One thing that seems to be a common complaint is "My pictures just look crappy." Many mess with settings, lighting, and more but nearly all of us have overlooked one very obvious thing, which Locoman from our forums reminds us. He just brought us some amazing moon pictures from hi HTC Droid Incredible, and now he brings us the simple tip: Clean your camrea. Simply take a cleaning cloth, any microfiber cloth should work just fine, and clean off your lens, and voila, clearer pictures. Could it be any simpler? Check out the improvement seen in the example pictures here, and be sure to use the forums to share any other tips you may have for us!
You might have heard us (erm, OK, me) gush on occasion about certain aspects of Palm's webOS user interface. Now let us (erm, me again) gush a little about Matias Duarte, who has left Palm and is now User Experience Director for Android. And he's a friendly face among the Android leadership, having worked on the Sidekick with Andy Rubin when they were both still with Danger.
Looks like the Facebook Android app is having a bit of a conniption fit today. Could just be network problems, or maybe it's unhappy that my privacy settings quit grabbing their ankles today. Anybody else having issues? (Thanks, @vizzle07 and @hmdearras)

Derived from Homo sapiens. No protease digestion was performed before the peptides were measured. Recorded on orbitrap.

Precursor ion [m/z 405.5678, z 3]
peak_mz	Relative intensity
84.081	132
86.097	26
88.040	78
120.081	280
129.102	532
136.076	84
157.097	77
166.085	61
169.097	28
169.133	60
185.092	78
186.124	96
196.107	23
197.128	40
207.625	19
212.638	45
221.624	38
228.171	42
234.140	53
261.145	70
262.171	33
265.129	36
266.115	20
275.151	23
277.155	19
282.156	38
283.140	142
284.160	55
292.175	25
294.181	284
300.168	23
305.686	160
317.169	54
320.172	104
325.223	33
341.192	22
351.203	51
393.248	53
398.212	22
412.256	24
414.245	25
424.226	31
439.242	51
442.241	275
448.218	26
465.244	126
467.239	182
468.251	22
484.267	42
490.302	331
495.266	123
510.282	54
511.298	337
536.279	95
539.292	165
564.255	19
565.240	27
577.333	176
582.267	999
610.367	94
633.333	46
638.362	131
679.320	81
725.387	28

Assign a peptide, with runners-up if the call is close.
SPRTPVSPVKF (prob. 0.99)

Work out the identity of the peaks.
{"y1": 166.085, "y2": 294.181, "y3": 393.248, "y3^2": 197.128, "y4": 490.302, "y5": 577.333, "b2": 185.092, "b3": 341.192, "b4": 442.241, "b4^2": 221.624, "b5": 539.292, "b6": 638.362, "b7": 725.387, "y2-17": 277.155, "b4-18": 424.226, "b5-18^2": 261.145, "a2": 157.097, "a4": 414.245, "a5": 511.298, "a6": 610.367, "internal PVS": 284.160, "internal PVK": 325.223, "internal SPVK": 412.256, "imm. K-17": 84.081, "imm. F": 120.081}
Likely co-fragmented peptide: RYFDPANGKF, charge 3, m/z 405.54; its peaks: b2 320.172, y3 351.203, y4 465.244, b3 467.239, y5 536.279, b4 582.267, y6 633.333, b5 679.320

Along with Android 2.2 comes a new version of the Android Market. While we still wish something could be done in regards to content (the Wild West still is in effect), Google's begun to at least clean up the interface a bit. Comments are now in their own tab -- no more scrolling down to see just one or two.
You also can see here the "Allow automatic updating" checkbox -- hit it and the app will update on its own, in the background. No muss, no fuss.
(Thanks Russ! Find a cool new feature in Froyo and want to tell the world about it? E-mail us here and we'll make you famous!)